Industry Updates

BlackRock sells 'limited' number of holdings in defunct Russia ETF

Changing market conditions have allowed the sale of some securities

Theo Andrew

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Investors in BlackRock’s defunct Russia ETF have received their first redemptions from the fund over 15 months after the firm shut the ETF.

The world’s largest asset manager said conditions allowed the sale of a “limited number of securities” held by its iShares MSCI Russia ADR/GDR UCITS ETF (CSRU) in August, with proceeds distributed to investors.

BlackRock announced the termination of the ETF in May last year, alongside the iShares MSCI Eastern Europe Capped UCITS ETF (IEER), following Russia’s invasion of Ukraine.

The group said at the time it would not sell the securities until it was “possible, practical and appropriate” to liquidate each position in a bid to “protect the value of the funds”.

“Conditions have allowed the sale of a limited number of securities held by iShares MSCI Russia ADR/GDR UCITS ETF,” BlackRock said in an update.

“As and if market conditions and legal and regulatory restrictions allow, BlackRock will seek to implement an orderly disposal of further Russian securities in line with our fiduciary duties and respective fund investment objectives and policies in order to return any residual net proceeds to investors.”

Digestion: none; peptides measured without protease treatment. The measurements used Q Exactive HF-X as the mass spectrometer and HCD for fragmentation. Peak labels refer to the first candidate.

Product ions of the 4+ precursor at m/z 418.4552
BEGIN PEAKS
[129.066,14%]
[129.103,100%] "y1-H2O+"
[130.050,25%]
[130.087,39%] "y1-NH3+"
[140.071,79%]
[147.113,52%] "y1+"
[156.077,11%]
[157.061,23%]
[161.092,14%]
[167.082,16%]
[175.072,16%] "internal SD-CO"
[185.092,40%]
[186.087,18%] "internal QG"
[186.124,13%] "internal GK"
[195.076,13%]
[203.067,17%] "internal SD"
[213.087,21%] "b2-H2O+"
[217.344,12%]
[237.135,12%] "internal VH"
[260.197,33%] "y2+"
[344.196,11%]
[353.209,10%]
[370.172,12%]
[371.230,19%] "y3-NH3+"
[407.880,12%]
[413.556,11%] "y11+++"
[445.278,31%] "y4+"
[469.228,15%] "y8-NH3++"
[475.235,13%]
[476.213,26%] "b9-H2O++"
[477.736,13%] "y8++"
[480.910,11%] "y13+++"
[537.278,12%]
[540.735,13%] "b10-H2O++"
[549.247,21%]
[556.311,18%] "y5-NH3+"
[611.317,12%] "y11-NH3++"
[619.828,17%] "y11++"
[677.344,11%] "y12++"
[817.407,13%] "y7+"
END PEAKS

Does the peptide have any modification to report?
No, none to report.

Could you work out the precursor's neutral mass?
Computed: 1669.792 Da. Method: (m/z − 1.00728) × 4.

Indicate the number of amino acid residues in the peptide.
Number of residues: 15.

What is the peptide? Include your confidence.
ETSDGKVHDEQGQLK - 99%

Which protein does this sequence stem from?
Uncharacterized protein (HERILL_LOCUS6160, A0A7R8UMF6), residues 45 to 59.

BlackRock did not disclose the conditions that allowed it to sell the securities but said it would assess the situation based on multiple factors including legal restrictions, liquidity, spreads, international investor access, volume and volatility.

The group would also not disclose which assets were sold and the value at which they were sold.

After it terminated the ETF, BlackRock initially said it would not exercise its right to convert its global depository receipts (GDRs) purchased before April 27 into underlying shares before reversing the decision and keeping the shares on the funds register.

Converting GDRs can also be expensive. Last year, VanEck put pressure on banks to waive the fees on its depository receipts of Russian companies which it said was “significantly eroding its assets”.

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